Oracle announced March 1 that it intends to acquire business intelligence software developer Hyperion for about $3.3 billion, or $52 a share.
Oracle expects the transaction to close, pending standard regulatory approvals, in April.
About a year ago Oracle (along with other business applications developers) started focusing heavily on BI, moving away from software geared toward Oracle-only environments, officials said, to a best-of-breed approach. As part of that effort the company released a new suite of software, Oracle Business Intelligence Enterprise Edition, which includes BI tools, applications and a data integrator.
The Hyperion suite of products, assuming it enters the Oracle fold, will extend that strategy with an enterprise planning system, financial consolidation software and a multisource OLAP (online analytical processing) server. Oracle intends to combine its and Hyperions software to offer an Enterprise Performance Management suite that offers planning; consolidation and operational analytics; BI tools; reporting; and data integration.
The Hyperion acquisition is approximately Oracles 27th buy in less than three years. The buying spree began in earnest with the hostile takeover of PeopleSoft—and by default JD Edwards, a company that PeopleSoft had acquired—and continued with both applications and technology acquisitions. Hyperion is on the larger end of the scale in terms of pricing. Oracle paid $10.3 billion, or $26.50 per share for PeopleSoft in 2005, Last year, Oracle acquired Siebel Systems for $5.85 billion.
While the PeopleSoft and Siebel acquisitions brought quite a bit of product overlap—PeopleSoft with two ERP (enterprise resource planning) suites and Siebel with both on-demand and on-premises CRM (customer relationship management) suites, which Oracle, PeopleSoft and JD Edwards have—the Hyperion acquisition will have little overlap, Oracle executives said in a conference call the morning of March 1.
While Oracle already has some BI capabilities through its Siebel acquisition, those capabilities fall mainly around core BI analytics and not financials. As Goldman Sachs analysts Christopher Sailer and Rick Sherlund pointed out in a research note released March 1—just prior to Oracles official announcement—Hyperions consolidation tools are most often used in complex financial systems, functionality that would be complementary to Oracle given its numerous ERP systems. And "Hyperions Essbase OLAP platform would be complementary to Oracles 10 g database offering as a more competitive answer to Microsofts SQL Server Analysis Services," wrote Sailer and Sherlund.
"The acquisition of Hyperion makes Oracle the category leader in the high-growth enterprise performance management market," said Oracle CEO Larry Ellison, in a statement.
Some investment analysts are viewing the acquisition favorably.
Goldman Sachs Sailer and Sherlund said that Hyperions financial analytic applications and strong relationships in large enterprise finance departments fit well strategically with ERP vendors including Oracle and SAP and could potentially lead to a bidding war for Hyperion, though the likelihood is slim.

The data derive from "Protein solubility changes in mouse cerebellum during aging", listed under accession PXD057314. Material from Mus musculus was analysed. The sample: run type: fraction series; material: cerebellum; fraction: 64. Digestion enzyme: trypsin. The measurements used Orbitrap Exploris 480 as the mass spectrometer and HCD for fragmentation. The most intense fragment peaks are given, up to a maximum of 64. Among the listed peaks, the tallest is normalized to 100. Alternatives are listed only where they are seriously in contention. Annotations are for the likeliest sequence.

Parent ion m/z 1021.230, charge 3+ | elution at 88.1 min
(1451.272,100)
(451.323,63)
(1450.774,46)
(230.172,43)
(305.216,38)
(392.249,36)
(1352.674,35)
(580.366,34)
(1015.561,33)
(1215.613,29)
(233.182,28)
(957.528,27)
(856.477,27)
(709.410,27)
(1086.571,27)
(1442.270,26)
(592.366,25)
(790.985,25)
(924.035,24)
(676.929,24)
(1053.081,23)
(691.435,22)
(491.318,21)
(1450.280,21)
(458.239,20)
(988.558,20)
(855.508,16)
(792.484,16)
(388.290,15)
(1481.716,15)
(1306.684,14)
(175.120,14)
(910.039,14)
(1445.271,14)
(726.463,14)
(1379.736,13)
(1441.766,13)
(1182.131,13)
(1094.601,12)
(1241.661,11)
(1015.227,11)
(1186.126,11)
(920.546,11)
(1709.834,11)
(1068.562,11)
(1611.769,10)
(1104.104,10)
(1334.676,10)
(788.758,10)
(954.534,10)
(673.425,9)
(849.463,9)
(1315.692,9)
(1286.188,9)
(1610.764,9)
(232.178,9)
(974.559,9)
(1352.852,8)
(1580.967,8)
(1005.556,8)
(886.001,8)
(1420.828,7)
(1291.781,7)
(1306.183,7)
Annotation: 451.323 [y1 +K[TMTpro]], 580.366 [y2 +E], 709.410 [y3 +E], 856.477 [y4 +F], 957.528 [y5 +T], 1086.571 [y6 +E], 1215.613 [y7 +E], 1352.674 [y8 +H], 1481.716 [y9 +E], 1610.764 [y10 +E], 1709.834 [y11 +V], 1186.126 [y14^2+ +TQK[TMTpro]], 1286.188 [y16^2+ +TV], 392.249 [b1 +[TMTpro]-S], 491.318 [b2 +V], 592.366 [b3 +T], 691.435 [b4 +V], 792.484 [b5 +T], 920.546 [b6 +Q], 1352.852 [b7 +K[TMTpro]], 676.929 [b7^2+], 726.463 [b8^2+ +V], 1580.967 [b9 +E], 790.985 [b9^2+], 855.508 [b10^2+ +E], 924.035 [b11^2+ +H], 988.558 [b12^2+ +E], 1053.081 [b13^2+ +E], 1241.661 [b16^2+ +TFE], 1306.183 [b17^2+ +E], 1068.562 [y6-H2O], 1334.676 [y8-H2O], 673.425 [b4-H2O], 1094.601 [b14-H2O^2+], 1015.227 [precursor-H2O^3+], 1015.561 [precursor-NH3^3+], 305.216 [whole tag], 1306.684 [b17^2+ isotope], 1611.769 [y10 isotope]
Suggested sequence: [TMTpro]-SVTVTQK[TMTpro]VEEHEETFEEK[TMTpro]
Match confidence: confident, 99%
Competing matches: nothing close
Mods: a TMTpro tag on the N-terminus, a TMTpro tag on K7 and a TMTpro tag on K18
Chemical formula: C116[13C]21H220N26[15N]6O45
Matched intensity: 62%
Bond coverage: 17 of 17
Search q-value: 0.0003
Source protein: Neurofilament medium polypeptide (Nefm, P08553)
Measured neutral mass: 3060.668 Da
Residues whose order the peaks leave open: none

"SAP states as recently as Tuesday at our conference that it is not interested in acquiring a large BI vendor, however, Hyperion is a SAP partner and we believe many SAP customers use Hyperions applications for financial planning and consolidation," wrote Sailer and Sherlund. "Given SAPs organic growth strategy and recent comments we would not expect a bidding war, however, we believe Hyperion is also more complementary to SAP than either Business Objects or Cognos."
If SAP made a bid for Hyperion, it wouldnt be the first time Oracle and SAP battled over a company. In 2005 SAP announced its plans to acquire retail software maker Retek, a company Oracle had been courting for a year. Oracle countered SAPs bid and despite Reteks board of directors backing SAPs proposal, Oracle won out.
With Oracle acquiring Hyperion, Goldman Sachs points to a dampening in the buyers market for other BI vendors—most often pointed to as Cognos and Business Objects, the other leading vendors in the BI space. The two main acquirers left standing, according to Sailer and Sherlund: SAP and IBM, though Microsoft seems just as likely a candidate given its focus on BI with its Dynamics ERP build-out that will consolidate by next year four major ERP suites.
SAP, however, has stated again and again that it intends to grow organically, acquiring smallish companies to fill out technology holes; in February the company acquired Pilot Software to build out its analytics applications suite. SAP also ended its OEM agreement with Business Objects last year, according to Goldman Sachs. IBM, on the other hand, has fairly close ties with Business Objects.
Hyperions connection to SAP isnt lost on Oracle.
"Thousands of SAP customers rely on Hyperion as their financial consolidation, analysis and reporting system of record," said Charles Phillips, Oracles co-president, in a statement. "Now Oracles Hyperion software will be the lens through which SAPs most important customers view and analyze their underlying SAP ERP data.